With one cut a piece of card 16 cm by 9 cm can be made into two pieces which can be rearranged to form a square 12 cm by 12 cm. Explain how this can be done.
A cylindrical helix is just a spiral on a cylinder, like an ordinary spring or the thread on a bolt. If I turn a left-handed helix over (top to bottom) does it become a right handed helix?
This rectangle is cut into five pieces which fit exactly into a triangular outline and also into a square outline where the triangle, the rectangle and the square have equal areas.
This is an interesting investigation with many
possible ways of solving and generalising the problem, and several
people wrote in giving an answer of 66 moves.
Isabelle from Lathallan School investigated
what happened with different sized grids, and spotted a pattern,
which she used to get an answer of 66.
The smallest numbers of moves for 99 squares is 66 moves. I
worked out the smallest number of moves for a 3 square grid which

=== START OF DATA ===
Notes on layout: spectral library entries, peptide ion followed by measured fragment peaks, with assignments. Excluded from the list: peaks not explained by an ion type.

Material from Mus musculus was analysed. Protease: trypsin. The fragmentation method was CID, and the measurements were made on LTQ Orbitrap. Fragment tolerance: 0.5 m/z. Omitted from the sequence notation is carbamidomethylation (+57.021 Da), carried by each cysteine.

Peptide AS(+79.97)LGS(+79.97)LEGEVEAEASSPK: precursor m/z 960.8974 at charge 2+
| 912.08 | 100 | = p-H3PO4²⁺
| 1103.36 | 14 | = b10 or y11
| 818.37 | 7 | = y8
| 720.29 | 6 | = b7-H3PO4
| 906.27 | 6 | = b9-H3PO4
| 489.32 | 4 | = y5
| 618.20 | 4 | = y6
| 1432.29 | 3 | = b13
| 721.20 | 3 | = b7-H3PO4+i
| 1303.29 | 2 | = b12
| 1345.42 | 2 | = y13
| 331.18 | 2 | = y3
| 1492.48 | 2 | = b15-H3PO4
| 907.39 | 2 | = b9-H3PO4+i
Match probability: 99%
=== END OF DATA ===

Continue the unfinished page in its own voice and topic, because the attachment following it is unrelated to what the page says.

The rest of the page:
was 4. I then worked out the number of moves for a 4 square (which
was 2) and a 5 square which was 4. The 6 square was also 4 and so
was the 7 square. And then because the moves have to go from a
white square and end up on a white square then the number of moves
cannot ever be an odd number. So then I tried 8, 9 and 10 square
grids which all needed6 moves. So then when I got to 15 squares I
needed 10 moves. So then I worked out that a 30 square needs 20
moves. The number of squares is 1.5 times the number of required
moves. I tested this at 45 squares (30 moves) and therefore at 99
squares it was 66 moves.
Emily from Durham Johnston Comprehensive
School and Tom from Bristol Grammar School both used algebra to
explain Isabelle's pattern. Here is Tom's solution: